After the U.S. Supreme Court’s landmark ruling to overturn Roe v. Wade, many are left scrambling to figure out what their states do and don’t allow regarding women’s reproductive rights. This includes employers that are trying to figure out how to implement healthcare policies.
In this Legal Insights, BE Publisher Jill Bloom speaks with Trent Cotney, partner at Adams and Reese, about what contractors need to know, specifically regarding HR matters.
“There are employees that have question about what their rights are, what their benefits are, is it covered, is it not covered,” Cotney said.
The confusion is only worsened by the fact that many states are current in flux on how to handle abortion laws, meaning employers need to pay close attention in order to properly handle the issue from a business standpoint.
“I anticipate there are going to be more decisions along these lines coming from the Supreme Court in the next few months,” Cotney said.
On a global scale, the ongoing supply issues may be further complicated by human rights violations in China. The United States recently banned all goods produced in China’s western Xinjiang region over concerns of human rights abuses, including people being placed in internment camps. This includes all goods, whether they were partially or wholly produced in the region, as they may have been created using forced labor.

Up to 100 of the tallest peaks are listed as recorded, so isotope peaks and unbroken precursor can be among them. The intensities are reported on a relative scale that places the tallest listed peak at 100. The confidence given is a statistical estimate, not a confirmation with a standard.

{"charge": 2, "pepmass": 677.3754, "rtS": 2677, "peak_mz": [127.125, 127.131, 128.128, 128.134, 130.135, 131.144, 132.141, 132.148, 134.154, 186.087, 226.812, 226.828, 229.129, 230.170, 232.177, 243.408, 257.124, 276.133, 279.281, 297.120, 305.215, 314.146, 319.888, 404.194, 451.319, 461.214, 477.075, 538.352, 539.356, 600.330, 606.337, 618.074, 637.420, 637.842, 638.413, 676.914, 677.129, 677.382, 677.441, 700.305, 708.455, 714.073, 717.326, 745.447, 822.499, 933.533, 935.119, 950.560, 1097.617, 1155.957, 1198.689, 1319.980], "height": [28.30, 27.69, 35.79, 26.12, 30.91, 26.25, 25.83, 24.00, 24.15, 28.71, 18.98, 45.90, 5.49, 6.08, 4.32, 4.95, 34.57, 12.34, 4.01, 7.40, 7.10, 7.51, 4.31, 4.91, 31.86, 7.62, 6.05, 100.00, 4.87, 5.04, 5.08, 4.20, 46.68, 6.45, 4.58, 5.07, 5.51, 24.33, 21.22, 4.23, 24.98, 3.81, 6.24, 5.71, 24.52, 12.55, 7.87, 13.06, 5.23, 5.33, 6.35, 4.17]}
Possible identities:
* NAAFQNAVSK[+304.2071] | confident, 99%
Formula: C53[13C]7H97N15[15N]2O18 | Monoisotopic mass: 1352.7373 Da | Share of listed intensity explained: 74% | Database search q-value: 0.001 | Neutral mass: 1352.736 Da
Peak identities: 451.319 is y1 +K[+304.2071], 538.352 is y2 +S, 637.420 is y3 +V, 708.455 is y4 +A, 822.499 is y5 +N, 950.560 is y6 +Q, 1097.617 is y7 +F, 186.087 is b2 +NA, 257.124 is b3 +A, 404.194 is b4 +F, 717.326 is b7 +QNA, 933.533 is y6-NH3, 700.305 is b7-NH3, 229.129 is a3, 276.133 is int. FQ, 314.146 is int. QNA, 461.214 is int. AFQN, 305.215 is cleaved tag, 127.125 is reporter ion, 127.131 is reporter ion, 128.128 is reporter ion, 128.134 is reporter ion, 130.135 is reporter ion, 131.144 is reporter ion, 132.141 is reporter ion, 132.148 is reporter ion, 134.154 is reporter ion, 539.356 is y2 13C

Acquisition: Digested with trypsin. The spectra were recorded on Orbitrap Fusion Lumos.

“There’s textiles, computer parts, electronics, garments … there’s going to be some construction-based products, specifically silica,” Cotney said. “This could potentially slow up or possibly prevent distributors and manufacturers from obtaining either raw materials or finished products.”
Cotney also discusses subrogation claims, which is the act of a person or party taking the place of another person or party, specifically for collecting a debt or damages. A recent case is affecting how this process works, which Cotney breaks down so contractors can better handle such claims.
Watch the full video here, or visit our podcast page for the audio version.